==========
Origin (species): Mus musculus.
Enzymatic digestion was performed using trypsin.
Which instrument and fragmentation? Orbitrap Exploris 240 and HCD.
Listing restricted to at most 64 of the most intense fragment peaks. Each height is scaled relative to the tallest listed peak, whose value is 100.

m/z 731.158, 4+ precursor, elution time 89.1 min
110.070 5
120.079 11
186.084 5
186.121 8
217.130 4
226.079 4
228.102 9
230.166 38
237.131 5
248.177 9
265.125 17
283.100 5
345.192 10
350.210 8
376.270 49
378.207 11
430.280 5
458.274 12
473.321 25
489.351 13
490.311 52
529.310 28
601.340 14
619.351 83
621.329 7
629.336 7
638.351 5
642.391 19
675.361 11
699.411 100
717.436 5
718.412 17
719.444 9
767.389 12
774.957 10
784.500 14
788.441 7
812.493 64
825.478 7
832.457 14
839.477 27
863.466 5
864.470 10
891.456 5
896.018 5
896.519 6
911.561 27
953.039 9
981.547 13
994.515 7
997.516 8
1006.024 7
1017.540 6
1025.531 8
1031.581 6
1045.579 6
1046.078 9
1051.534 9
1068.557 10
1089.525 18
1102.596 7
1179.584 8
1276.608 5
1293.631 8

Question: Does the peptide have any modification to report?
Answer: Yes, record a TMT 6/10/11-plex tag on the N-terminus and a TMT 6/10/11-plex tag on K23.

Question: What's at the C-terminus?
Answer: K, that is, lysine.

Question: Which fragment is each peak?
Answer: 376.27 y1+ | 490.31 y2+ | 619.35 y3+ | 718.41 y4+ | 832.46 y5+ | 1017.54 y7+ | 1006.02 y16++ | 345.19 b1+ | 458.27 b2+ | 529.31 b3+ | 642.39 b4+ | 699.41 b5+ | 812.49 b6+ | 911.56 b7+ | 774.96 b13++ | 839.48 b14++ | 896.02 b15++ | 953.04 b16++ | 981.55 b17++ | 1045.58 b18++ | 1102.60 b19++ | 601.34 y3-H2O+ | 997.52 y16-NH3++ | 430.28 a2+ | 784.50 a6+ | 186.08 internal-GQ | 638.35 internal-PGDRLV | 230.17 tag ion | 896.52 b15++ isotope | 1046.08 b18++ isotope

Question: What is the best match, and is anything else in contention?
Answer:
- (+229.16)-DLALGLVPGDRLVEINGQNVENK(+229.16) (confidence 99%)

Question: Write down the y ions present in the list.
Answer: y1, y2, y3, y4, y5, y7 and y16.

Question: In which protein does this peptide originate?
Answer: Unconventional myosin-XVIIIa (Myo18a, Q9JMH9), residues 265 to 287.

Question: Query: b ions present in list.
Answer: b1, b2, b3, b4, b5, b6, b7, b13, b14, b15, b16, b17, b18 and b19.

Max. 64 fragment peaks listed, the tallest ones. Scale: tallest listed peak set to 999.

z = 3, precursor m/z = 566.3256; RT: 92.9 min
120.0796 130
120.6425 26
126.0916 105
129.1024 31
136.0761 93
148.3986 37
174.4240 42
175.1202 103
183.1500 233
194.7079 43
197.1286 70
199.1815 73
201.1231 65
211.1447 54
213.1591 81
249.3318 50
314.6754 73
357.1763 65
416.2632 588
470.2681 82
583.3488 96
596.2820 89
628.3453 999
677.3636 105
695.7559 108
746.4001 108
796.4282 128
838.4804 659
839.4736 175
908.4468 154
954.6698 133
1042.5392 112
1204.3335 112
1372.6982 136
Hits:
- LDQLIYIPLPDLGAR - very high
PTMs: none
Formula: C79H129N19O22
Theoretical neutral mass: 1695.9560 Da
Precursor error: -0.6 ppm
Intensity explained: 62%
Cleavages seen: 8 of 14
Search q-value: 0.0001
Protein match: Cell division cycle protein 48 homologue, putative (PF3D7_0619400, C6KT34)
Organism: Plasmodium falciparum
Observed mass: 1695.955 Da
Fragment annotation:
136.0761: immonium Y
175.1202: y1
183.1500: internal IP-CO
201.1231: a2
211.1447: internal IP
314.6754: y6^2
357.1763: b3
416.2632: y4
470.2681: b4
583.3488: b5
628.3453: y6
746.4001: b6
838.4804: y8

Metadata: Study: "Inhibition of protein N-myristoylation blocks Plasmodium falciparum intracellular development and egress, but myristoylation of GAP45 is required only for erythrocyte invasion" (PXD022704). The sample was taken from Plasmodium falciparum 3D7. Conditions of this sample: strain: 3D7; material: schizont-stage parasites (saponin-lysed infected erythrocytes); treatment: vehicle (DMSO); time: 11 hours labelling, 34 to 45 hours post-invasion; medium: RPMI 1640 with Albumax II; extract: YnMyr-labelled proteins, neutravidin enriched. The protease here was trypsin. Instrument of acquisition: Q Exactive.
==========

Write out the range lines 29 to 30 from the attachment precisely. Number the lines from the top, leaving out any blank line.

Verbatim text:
619.351 83
621.329 7